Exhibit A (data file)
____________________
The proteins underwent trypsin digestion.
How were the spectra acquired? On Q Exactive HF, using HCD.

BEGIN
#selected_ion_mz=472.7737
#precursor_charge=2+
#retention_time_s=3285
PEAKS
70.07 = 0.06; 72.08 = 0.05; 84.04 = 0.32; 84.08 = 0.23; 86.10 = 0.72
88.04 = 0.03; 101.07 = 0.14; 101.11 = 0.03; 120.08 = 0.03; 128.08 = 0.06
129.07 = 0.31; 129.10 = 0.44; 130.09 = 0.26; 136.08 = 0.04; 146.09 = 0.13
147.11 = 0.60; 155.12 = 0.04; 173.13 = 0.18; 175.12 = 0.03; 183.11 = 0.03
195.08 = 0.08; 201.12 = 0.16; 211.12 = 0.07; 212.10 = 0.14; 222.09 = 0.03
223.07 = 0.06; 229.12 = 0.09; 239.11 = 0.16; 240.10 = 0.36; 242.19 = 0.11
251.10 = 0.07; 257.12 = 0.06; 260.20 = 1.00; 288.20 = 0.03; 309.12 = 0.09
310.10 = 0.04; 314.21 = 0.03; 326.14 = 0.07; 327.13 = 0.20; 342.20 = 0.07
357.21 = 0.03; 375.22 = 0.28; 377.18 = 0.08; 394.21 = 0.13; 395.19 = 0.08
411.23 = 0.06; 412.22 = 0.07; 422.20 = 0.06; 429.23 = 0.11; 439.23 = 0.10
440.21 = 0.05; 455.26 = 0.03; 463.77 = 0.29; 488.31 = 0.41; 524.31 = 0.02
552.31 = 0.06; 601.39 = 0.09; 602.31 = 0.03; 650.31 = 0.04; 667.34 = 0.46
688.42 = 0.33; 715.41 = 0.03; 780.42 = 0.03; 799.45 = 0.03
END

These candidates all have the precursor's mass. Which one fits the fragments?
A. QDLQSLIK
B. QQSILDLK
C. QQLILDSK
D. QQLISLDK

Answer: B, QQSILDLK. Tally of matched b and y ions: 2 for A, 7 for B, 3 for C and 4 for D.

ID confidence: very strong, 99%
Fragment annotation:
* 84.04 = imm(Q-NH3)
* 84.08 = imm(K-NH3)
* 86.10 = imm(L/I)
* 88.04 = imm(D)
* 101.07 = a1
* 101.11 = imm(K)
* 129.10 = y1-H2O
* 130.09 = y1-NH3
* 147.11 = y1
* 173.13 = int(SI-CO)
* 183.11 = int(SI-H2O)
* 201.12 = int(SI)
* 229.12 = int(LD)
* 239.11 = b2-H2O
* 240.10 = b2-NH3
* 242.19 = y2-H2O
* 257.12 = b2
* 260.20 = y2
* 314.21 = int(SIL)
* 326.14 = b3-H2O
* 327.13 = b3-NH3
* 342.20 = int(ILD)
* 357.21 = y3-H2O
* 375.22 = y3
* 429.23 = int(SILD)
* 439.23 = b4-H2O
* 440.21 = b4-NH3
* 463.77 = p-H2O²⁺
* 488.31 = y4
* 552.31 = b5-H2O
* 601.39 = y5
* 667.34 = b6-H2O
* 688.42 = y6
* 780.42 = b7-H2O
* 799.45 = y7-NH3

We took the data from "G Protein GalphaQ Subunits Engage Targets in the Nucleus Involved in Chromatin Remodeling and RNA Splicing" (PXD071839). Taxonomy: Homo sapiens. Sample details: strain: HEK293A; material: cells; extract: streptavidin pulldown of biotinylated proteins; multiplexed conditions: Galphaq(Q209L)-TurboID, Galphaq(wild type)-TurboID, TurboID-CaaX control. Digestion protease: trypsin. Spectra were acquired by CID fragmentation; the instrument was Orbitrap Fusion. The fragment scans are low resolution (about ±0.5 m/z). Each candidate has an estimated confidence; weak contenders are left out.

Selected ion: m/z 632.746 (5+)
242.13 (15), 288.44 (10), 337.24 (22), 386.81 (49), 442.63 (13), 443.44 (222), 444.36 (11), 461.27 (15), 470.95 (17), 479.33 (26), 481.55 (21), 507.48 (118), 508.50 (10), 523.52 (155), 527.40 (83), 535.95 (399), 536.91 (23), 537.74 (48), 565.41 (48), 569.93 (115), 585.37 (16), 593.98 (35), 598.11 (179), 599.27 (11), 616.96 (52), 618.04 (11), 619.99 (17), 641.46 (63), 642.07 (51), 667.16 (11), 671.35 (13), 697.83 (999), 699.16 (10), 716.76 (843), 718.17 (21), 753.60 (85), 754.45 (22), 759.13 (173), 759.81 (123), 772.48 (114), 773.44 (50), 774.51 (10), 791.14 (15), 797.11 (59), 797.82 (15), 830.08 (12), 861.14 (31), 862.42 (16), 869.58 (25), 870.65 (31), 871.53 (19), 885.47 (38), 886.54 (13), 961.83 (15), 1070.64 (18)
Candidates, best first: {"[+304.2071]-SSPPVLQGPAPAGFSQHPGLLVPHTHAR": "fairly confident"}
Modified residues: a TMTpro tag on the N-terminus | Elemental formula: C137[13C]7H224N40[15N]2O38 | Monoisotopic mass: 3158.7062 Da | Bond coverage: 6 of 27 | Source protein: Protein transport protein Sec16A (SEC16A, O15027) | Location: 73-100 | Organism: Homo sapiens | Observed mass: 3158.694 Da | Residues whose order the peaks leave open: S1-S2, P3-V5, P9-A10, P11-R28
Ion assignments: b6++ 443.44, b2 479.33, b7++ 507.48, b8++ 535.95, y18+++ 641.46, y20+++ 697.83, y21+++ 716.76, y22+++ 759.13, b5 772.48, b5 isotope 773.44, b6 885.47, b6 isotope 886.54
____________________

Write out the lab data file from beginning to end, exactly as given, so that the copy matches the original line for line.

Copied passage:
The proteins underwent trypsin digestion.
How were the spectra acquired? On Q Exactive HF, using HCD.

BEGIN
#selected_ion_mz=472.7737
#precursor_charge=2+
#retention_time_s=3285
PEAKS
70.07 = 0.06; 72.08 = 0.05; 84.04 = 0.32; 84.08 = 0.23; 86.10 = 0.72
88.04 = 0.03; 101.07 = 0.14; 101.11 = 0.03; 120.08 = 0.03; 128.08 = 0.06
129.07 = 0.31; 129.10 = 0.44; 130.09 = 0.26; 136.08 = 0.04; 146.09 = 0.13
147.11 = 0.60; 155.12 = 0.04; 173.13 = 0.18; 175.12 = 0.03; 183.11 = 0.03
195.08 = 0.08; 201.12 = 0.16; 211.12 = 0.07; 212.10 = 0.14; 222.09 = 0.03
223.07 = 0.06; 229.12 = 0.09; 239.11 = 0.16; 240.10 = 0.36; 242.19 = 0.11
251.10 = 0.07; 257.12 = 0.06; 260.20 = 1.00; 288.20 = 0.03; 309.12 = 0.09
310.10 = 0.04; 314.21 = 0.03; 326.14 = 0.07; 327.13 = 0.20; 342.20 = 0.07
357.21 = 0.03; 375.22 = 0.28; 377.18 = 0.08; 394.21 = 0.13; 395.19 = 0.08
411.23 = 0.06; 412.22 = 0.07; 422.20 = 0.06; 429.23 = 0.11; 439.23 = 0.10
440.21 = 0.05; 455.26 = 0.03; 463.77 = 0.29; 488.31 = 0.41; 524.31 = 0.02
552.31 = 0.06; 601.39 = 0.09; 602.31 = 0.03; 650.31 = 0.04; 667.34 = 0.46
688.42 = 0.33; 715.41 = 0.03; 780.42 = 0.03; 799.45 = 0.03
END

These candidates all have the precursor's mass. Which one fits the fragments?
A. QDLQSLIK
B. QQSILDLK
C. QQLILDSK
D. QQLISLDK

Answer: B, QQSILDLK. Tally of matched b and y ions: 2 for A, 7 for B, 3 for C and 4 for D.

ID confidence: very strong, 99%
Fragment annotation:
* 84.04 = imm(Q-NH3)
* 84.08 = imm(K-NH3)
* 86.10 = imm(L/I)
* 88.04 = imm(D)
* 101.07 = a1
* 101.11 = imm(K)
* 129.10 = y1-H2O
* 130.09 = y1-NH3
* 147.11 = y1
* 173.13 = int(SI-CO)
* 183.11 = int(SI-H2O)
* 201.12 = int(SI)
* 229.12 = int(LD)
* 239.11 = b2-H2O
* 240.10 = b2-NH3
* 242.19 = y2-H2O
* 257.12 = b2
* 260.20 = y2
* 314.21 = int(SIL)
* 326.14 = b3-H2O
* 327.13 = b3-NH3
* 342.20 = int(ILD)
* 357.21 = y3-H2O
* 375.22 = y3
* 429.23 = int(SILD)
* 439.23 = b4-H2O
* 440.21 = b4-NH3
* 463.77 = p-H2O²⁺
* 488.31 = y4
* 552.31 = b5-H2O
* 601.39 = y5
* 667.34 = b6-H2O
* 688.42 = y6
* 780.42 = b7-H2O
* 799.45 = y7-NH3

We took the data from "G Protein GalphaQ Subunits Engage Targets in the Nucleus Involved in Chromatin Remodeling and RNA Splicing" (PXD071839). Taxonomy: Homo sapiens. Sample details: strain: HEK293A; material: cells; extract: streptavidin pulldown of biotinylated proteins; multiplexed conditions: Galphaq(Q209L)-TurboID, Galphaq(wild type)-TurboID, TurboID-CaaX control. Digestion protease: trypsin. Spectra were acquired by CID fragmentation; the instrument was Orbitrap Fusion. The fragment scans are low resolution (about ±0.5 m/z). Each candidate has an estimated confidence; weak contenders are left out.

Selected ion: m/z 632.746 (5+)
242.13 (15), 288.44 (10), 337.24 (22), 386.81 (49), 442.63 (13), 443.44 (222), 444.36 (11), 461.27 (15), 470.95 (17), 479.33 (26), 481.55 (21), 507.48 (118), 508.50 (10), 523.52 (155), 527.40 (83), 535.95 (399), 536.91 (23), 537.74 (48), 565.41 (48), 569.93 (115), 585.37 (16), 593.98 (35), 598.11 (179), 599.27 (11), 616.96 (52), 618.04 (11), 619.99 (17), 641.46 (63), 642.07 (51), 667.16 (11), 671.35 (13), 697.83 (999), 699.16 (10), 716.76 (843), 718.17 (21), 753.60 (85), 754.45 (22), 759.13 (173), 759.81 (123), 772.48 (114), 773.44 (50), 774.51 (10), 791.14 (15), 797.11 (59), 797.82 (15), 830.08 (12), 861.14 (31), 862.42 (16), 869.58 (25), 870.65 (31), 871.53 (19), 885.47 (38), 886.54 (13), 961.83 (15), 1070.64 (18)
Candidates, best first: {"[+304.2071]-SSPPVLQGPAPAGFSQHPGLLVPHTHAR": "fairly confident"}
Modified residues: a TMTpro tag on the N-terminus | Elemental formula: C137[13C]7H224N40[15N]2O38 | Monoisotopic mass: 3158.7062 Da | Bond coverage: 6 of 27 | Source protein: Protein transport protein Sec16A (SEC16A, O15027) | Location: 73-100 | Organism: Homo sapiens | Observed mass: 3158.694 Da | Residues whose order the peaks leave open: S1-S2, P3-V5, P9-A10, P11-R28
Ion assignments: b6++ 443.44, b2 479.33, b7++ 507.48, b8++ 535.95, y18+++ 641.46, y20+++ 697.83, y21+++ 716.76, y22+++ 759.13, b5 772.48, b5 isotope 773.44, b6 885.47, b6 isotope 886.54